At ECS Digital, we like to build upon this.  Our methodology for extracting business benefit from DevOps is:

  • People

Collaboration. Breaking down of silos. Cross-functional teams. DevOps aims to get everyone in the organisation rowing in the same direction. Once achieved, this brings with it, the business benefit of speed (imagine the time that could be saved if Ops knew what was about to be thrown their way and could prepare by pre-writing test cases).

  • Processes

DevOps helps to streamline processes from beginning to end: to find and remove bottlenecks and quality gates in the name of improving time to market.

  • Tools

The use of tools to automate processes increases both consistency and quality, since the loss of manual tasks removes room for error.

How are the CIOs missing out?

If the business benefits of dramatically increased speedquality and consistency weren’t enough, CIOs that haven’t yet implemented DevOps are missing out in a big way when it comes to business innovation.

The ability to innovate and disrupt your industry is one of the main priorities for CIOs in 2016. Big, complicated companies that are slow to market are beginning to be disrupted by newer and more collaborative competitors who can react quicker to change.

The saying “If you’re not innovating, you’re falling behind” has never been more true.

Take Mondo: an aspiring “app-only bank”, founded in 2015, now valued at £30 million. Growth of this speed and scale has been made possible only through effective DevOps. And Mondo is just one fintech company that has given the Finance industry a well-needed kick-up-the-butt. Major banks such as Lloyds are suddenly beginning major DevOps initiatives in response to the threat of disruption.

Is DevOps for everyone?

Naturally, DevOps is easier for companies that are able build their culture from scratch.

Implementing DevOps in large, legacy organisations can be harder, but by no means impossible.  You may be surprised to know that some companies now truly succeeding at DevOps are large, pre-established companies.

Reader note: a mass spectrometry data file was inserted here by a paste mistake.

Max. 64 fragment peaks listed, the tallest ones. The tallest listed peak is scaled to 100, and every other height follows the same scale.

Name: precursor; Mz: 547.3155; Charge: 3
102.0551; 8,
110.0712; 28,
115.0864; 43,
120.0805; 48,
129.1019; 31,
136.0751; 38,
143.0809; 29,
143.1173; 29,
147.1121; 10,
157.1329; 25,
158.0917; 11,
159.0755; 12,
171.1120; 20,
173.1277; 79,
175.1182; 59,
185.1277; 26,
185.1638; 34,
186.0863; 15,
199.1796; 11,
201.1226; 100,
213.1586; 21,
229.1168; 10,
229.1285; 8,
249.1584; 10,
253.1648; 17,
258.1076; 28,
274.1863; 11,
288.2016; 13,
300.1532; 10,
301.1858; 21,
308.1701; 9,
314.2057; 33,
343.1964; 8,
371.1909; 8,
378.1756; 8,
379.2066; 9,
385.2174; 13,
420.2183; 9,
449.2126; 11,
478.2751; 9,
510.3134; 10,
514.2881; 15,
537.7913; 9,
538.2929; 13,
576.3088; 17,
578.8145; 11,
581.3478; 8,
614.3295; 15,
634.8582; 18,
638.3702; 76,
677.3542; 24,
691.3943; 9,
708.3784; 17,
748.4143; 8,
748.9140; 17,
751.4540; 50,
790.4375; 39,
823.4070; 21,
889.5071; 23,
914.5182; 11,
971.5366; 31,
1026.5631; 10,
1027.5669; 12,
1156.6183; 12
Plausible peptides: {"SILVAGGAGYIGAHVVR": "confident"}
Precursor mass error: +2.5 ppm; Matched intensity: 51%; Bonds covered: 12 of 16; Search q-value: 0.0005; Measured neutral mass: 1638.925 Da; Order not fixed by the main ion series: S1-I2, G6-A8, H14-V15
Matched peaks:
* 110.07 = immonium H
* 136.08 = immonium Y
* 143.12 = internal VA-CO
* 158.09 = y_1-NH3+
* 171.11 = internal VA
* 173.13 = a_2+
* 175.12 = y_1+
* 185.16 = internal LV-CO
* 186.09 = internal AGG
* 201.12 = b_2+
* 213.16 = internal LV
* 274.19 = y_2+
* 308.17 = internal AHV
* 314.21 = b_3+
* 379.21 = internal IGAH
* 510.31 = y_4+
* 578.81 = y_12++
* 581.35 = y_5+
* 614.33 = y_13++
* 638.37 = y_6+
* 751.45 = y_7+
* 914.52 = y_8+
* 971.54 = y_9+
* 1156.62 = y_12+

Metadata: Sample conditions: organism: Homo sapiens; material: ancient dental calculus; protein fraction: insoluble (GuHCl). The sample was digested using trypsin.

Remember the business values that we covered earlier?

  • Speed: Amazon now deploys code every 11.7 seconds (on average)
  • Quality: Etsy deploys with far fewer disruptions than when the company used a waterfall approach
  • Consistency: Netflix engineers deploy code thousands of times per day

Whatever company size or structure, DevOps can be made to work: and it helps to have an experienced team to support the transition. Whilst a DevOps agency cannot remove the chance of failure (for failure in DevOps is guaranteed), a skilled agency will act as a parachute to minimise the damage. It is, after all, that successful DevOps culture that allows speedy detection of and recovery from failure.  Blameless post mortems ensure that fear of failure is no longer a barrier to innovation.

What does the future hold?

Organisations will forever look for ways to improve the speed, quality, consistency [and cost] of IT. DevOps is the latest trend, following on from agile, and five years from now there will be new methodologies that we haven’t yet thought of.

My guess is that, by then, most companies will have already adopted DevOps in one way or another: It will be part of the everyday life of running an organisation.

Companies that fail to implement DevOps, seriously risk missing out and being overtaken by those that are consistently quick at successfully responding to change.

If you’re interested in finding out more about how DevOps could help your organisation, our Maturity Assessment provides recommendations specific to your business on how to adopt and realise the benefits of DevOps and Continuous Delivery.

Andy CuretonTo the CIOs afraid of DevOps: You’re missing out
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ECS Digital achieves Puppet Labs Service Delivery Partner status

ECS Digital achieves Puppet Labs Service Delivery Partner status